I think we can all agree that we don’t deserve Brendan Fraser. Once poised to be the next big thing in Hollywood then struck with compounded tragedies that almost took his life, his small resurgence the big screen in the form of “Doom Patrol” and other appearances is more than welcomed. It’s legitimately hard not to root for a guy like Fraser, an actor with a calm, reserved demeanor and an incredible, captivating presence on screen. A long time champion of Fraser’s work, I wanted to take a look at the long list of lesser known appearances and films in his very extensive filmography. Look, I’m not really in a position to take on another review series, but I feel like Fraser’s talent and work deserves a closer look. That takes us to “The Passion of Darkly Noon” on Amazon Prime.
Before we get to the meat and potatoes of this, I want to clarify what this series will actually be about. It will not always be a review of the film itself, but rather looking at Brendan Fraser’s performances in otherwise unheralded films. This is important to understand, because the merits of the film itself may not always be worth watching or be recommended. This is Brendan Fraser centric, so whether or not the movie is good or bad is secondary to how good or bad Fraser is in them. This will in turn make some of these write ups shorter than others, and there may very well be times where I don’t even get into what the film is actually about or whether or not it’s worth checking out. I don’t want anyone thinking they’re going to get a full on review of films here; this is about why we love Brendan Fraser.
And that takes us to “The Passion of Darkly Noon.” Don’t fault yourself if you’ve never heard that this film existed or that it stars Brendan Fraser, Ashley Judd and Viggo Mortensen. This was a film I didn’t even know existed until I came upon it scanning the dark corners of Amazon Prime’s extensive filmography. The cast alone piqued my interest, and the film ended up being almost too indie for its own good. It is very, VERY strange, and feels like a lot of ambitious ideas created for a novel of stage play that never quite transfers to the medium of film as the writer and director may have intended. Truthfully, “The Passion of Darkly Noon” borders on parody, and at times has the potential to being viewed as an unintentional comedy. There’s a LOT of overacting going on here, especially from Judd, but that’s not by any fault of her own as the trio of stars do the best with what they have. Hell, Mortensen doesn’t even have lines as he plays a mute here, and proves why he’s one of the most underrated actors out there (spotlight here).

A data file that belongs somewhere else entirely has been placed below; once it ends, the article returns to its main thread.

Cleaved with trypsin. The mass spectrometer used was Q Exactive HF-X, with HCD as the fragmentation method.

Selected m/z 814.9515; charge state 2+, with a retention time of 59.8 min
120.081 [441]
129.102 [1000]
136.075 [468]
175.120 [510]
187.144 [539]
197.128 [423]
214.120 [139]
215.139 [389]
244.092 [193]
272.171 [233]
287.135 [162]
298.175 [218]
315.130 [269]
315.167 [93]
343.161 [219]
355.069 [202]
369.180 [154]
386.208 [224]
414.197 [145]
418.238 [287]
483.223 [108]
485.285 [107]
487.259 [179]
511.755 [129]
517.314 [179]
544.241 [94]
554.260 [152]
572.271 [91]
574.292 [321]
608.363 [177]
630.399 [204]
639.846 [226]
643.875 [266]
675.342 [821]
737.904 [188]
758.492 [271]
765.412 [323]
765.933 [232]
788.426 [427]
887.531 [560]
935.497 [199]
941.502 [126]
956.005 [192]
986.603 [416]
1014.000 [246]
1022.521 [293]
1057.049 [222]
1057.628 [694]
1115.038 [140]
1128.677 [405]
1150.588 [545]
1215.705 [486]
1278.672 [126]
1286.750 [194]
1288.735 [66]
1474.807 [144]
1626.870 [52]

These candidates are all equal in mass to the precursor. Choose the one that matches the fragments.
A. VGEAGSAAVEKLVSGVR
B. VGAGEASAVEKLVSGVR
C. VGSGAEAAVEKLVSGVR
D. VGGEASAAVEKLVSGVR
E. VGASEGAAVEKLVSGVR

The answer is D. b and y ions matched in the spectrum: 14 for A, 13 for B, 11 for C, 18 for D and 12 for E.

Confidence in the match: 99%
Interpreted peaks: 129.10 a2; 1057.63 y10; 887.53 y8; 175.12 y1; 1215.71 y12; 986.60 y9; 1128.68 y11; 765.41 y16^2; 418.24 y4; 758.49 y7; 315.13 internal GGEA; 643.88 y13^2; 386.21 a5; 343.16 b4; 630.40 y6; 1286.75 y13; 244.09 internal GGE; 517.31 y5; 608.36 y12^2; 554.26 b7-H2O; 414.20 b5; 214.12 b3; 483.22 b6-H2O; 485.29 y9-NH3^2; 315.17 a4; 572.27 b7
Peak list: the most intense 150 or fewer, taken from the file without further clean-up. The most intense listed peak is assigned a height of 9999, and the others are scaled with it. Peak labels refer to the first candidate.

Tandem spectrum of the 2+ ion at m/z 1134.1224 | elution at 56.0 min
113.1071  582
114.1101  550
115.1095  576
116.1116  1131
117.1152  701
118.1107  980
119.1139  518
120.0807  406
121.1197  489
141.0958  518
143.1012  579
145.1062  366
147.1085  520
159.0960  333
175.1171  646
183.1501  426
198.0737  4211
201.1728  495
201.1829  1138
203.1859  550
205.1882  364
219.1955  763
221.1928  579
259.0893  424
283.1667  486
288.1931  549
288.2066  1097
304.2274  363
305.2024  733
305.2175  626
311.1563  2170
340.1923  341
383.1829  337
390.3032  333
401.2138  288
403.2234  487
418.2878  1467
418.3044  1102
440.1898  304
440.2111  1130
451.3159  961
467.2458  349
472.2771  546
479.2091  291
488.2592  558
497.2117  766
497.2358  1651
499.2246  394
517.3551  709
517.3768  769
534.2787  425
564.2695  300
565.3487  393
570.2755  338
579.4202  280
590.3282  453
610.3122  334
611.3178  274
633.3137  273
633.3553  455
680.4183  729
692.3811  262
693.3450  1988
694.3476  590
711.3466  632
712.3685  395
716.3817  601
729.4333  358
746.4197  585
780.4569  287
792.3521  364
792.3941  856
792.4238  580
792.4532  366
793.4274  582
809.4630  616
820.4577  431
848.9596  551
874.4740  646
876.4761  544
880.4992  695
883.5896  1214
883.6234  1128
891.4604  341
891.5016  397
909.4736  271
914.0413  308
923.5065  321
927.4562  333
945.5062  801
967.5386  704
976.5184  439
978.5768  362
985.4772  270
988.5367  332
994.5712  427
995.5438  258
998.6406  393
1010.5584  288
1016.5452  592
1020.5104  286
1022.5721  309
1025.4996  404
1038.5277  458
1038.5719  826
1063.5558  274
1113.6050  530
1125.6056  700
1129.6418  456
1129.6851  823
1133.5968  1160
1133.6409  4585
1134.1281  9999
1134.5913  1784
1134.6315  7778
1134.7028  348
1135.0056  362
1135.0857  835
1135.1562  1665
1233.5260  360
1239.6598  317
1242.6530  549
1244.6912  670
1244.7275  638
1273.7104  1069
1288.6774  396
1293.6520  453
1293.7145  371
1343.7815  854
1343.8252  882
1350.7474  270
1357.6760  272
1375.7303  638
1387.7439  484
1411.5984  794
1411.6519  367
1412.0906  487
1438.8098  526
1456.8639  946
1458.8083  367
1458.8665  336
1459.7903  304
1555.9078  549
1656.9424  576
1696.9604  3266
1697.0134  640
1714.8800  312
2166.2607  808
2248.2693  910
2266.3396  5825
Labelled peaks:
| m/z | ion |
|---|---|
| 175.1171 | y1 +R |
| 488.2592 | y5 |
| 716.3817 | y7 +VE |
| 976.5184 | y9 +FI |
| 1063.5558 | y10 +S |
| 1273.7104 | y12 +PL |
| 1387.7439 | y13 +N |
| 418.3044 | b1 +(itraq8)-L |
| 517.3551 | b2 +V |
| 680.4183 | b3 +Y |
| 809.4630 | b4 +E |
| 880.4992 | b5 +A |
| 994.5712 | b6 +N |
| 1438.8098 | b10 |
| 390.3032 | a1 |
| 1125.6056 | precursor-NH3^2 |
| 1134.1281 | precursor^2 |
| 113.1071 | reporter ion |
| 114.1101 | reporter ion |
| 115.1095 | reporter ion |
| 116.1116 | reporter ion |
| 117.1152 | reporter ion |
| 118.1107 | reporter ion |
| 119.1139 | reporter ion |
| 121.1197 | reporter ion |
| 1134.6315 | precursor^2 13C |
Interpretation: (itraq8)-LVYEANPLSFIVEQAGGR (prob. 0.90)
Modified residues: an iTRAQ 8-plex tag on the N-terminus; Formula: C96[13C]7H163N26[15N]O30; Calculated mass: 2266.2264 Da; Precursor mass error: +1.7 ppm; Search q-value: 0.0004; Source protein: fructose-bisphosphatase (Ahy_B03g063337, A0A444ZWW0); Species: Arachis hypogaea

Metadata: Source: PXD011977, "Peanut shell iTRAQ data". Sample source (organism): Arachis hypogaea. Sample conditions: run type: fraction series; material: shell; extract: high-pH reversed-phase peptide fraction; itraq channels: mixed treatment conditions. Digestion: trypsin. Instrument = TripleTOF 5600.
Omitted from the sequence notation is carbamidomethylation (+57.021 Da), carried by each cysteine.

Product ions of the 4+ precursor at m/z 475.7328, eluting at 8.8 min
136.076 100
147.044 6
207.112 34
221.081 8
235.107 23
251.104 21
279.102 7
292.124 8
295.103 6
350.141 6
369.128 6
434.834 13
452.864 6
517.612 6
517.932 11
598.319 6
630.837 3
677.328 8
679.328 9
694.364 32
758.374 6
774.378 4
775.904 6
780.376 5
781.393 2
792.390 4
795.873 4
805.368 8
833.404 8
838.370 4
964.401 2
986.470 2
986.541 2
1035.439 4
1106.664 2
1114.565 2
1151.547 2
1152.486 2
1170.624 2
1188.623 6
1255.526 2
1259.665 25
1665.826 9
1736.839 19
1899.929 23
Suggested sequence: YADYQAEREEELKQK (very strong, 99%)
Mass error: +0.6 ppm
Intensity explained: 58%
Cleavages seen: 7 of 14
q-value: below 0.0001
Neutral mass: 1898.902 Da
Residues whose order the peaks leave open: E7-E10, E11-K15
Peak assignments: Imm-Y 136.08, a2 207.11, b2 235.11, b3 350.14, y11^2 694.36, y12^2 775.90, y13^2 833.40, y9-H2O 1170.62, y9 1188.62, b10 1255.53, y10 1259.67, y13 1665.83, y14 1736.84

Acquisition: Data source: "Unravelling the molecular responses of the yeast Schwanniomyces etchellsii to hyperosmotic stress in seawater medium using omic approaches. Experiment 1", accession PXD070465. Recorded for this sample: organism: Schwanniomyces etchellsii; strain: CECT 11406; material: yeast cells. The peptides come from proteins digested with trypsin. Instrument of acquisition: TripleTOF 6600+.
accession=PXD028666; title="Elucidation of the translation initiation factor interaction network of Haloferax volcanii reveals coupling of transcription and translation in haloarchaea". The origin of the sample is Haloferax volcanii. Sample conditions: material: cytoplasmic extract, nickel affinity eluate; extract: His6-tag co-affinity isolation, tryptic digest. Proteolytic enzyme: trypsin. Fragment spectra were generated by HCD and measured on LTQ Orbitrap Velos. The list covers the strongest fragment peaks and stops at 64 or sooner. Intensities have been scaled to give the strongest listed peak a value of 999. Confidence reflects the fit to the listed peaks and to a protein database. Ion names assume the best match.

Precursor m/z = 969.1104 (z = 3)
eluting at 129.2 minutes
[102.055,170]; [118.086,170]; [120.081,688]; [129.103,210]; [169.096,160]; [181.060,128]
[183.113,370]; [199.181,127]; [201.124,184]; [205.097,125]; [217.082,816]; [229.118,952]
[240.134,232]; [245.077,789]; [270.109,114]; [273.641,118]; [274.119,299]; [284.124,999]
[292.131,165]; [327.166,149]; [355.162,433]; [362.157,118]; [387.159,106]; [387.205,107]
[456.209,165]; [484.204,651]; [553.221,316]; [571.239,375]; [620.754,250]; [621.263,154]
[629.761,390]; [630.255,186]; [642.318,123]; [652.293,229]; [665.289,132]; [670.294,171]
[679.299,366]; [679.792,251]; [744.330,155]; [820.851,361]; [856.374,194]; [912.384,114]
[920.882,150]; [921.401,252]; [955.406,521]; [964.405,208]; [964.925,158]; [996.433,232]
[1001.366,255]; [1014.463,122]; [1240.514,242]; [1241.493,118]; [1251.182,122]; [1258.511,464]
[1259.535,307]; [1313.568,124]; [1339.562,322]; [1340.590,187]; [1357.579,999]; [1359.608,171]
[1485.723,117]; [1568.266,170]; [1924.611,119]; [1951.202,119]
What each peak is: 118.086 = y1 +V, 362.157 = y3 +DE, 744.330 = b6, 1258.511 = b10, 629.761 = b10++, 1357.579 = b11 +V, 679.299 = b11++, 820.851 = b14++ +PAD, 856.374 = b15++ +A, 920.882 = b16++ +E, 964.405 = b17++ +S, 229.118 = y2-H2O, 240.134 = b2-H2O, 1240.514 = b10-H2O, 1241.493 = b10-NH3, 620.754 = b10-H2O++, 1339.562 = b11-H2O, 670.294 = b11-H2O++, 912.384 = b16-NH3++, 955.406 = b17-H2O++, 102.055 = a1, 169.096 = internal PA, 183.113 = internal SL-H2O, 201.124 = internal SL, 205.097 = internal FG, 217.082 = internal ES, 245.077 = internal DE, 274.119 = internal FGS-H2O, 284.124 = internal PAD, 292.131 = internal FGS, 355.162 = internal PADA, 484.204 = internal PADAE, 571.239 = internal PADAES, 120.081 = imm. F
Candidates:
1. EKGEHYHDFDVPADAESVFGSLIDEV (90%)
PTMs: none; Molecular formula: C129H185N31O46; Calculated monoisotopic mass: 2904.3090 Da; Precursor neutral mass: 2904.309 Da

Appropriately serving as the catalyst for this entire idea is Brendan Fraser’s Darkly Noon. Fraser demonstrates all the makings of a star here, beautifully transforming this strange script and story into a believable character that is both sympathetic and haunting all in one. Fraser portrays a man who has recently escaped a religious cult and is discovered by a scantily clad wife deep the backwood forests. Fraser’s Darkly is taken in by this very attractive woman, and now being removed from his parents (who were brutally murdered by the townspeople in a revolt against their cult) begins having uncontrollable urges and visions about her. The film essentially becomes the descent into madness for Darkly, who is incapable of understanding the world outside of his upbringing and is inescapably haunted by the tragic events surrounding his escape.
Fraser is the lynchpin to this bizarre story, portraying Darkly as a stuttering, naive lost puppy with an unmanageable darkness brewing inside of him. Fraser somehow draws out sympathy and disdain for Darkly. You want to feel bad for him, but you also want whatever is boiling beneath the surface to be destroyed. Fraser is calculated in this portrayal, making his transformation from lost puppy in need of home to the harbinger of religious purging through violence more than believable. As a Fraser fan, “The Passion of Darkly Noon” really makes you wish Fraser would go bad more often. While he certainly nails the hero to root for with magnetic perfection, he has the talent to be a believable, disturbed villain, too. If for nothing else, “The Passion of Darkly Noon” is worth checking out for that alone, as it is the perfect example of just how versatile Fraser can be.
I don’t know that I can recommend “The Passion of Darkly Noon” as a film to anyone. Calling it weird is an understatement, and even if the casting makes you curious, the story being told is hard to swallow even for the most ardent of indie film, cult classic fans. But if for nothing else, Brendan Fraser proves a LOT here, and does so very young in his career as the film was released in 1994. Fraser as a mentally tormented, meek mannered, religious cult escapee haunted by his own misunderstanding of the world around him IS worth checking out.
Brendan Fraser is the reason “The Passion of Darkly Noon” functions as a watchable film. And that is exactly why he deserves a series highlighting these ventures.
What are some of your favorite Brendan Fraser films?